The cabinet of the Irish government has approved a law to implement a new regime of financial regulations, which in large part outline new regulations for the cryptoasset industry operating in Ireland. The new measures must still be passed by Ireland’s legislative body.
The new bill is the Irish implementation of the so-called Fifth Anti-Money Laundering Directive (5MLD), a Europe-wide law mandated by the European Commission to go into effect across the EU by January 2020. According to the legal blog RegulationTomorrow, it is “part of the [European] Commission’s Action Plan of February 2016 to strengthen the EU‘s fight against terrorist financing.”
5MLD brings more robust Know-Your-Customer and Anti-Money-Laundering (KYC/AML) requirements to all financial activities within the zone, meaning more scrutiny on transactions going through eurozone financial channels, and less anonymity overall for those conducting transactions.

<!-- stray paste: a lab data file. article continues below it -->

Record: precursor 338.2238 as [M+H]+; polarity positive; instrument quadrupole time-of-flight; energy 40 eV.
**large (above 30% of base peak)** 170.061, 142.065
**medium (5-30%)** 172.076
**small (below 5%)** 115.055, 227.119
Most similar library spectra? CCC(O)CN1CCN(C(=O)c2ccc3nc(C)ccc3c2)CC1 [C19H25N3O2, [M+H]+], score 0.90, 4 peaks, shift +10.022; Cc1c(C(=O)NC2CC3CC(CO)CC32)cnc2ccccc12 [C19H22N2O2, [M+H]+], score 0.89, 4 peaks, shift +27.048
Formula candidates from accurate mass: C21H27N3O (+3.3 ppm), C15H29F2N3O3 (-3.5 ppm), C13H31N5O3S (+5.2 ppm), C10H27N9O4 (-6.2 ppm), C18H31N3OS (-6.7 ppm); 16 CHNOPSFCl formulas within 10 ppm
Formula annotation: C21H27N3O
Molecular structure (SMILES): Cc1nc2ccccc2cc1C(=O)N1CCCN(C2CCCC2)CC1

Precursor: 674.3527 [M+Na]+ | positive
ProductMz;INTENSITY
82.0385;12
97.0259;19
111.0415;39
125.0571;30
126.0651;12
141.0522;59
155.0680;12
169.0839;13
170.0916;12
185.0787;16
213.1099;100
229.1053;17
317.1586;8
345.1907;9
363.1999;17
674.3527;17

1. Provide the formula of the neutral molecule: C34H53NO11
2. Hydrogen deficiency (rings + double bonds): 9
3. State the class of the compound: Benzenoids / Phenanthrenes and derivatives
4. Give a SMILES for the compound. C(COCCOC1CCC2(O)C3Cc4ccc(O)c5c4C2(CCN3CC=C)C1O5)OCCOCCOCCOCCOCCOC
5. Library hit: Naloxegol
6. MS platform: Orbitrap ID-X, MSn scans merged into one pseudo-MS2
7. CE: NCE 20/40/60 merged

Critically, cryptoasset transactions and business will now fall firmly within the purview of the new regulatory regime. CryptoGlobe recently reported on the same set of new laws being proposed in the Netherlands, and in the coming year we may expect this story to be repeated across Europe and the eurozone financial area.
UK Goes Above and Beyond
A stone’s throw from Ireland, the UK has recently said it will go “significantly beyond” the 5MLD. As CryptoGlobe recently reported, these sentiments came in response to a recent UK report on the state of cryptoasset regulation on the island nation, on the part of the UK’s Financial Conduct Authority (FCA).
In this regard, the FCA may end up “supervising [cryptoasset] firms in fulfilling their anti-money laundering and counter-terrorist financing obligations.” No further elaboration was given in the responses, however, as to how far “beyond” 5MLD the UK government would go.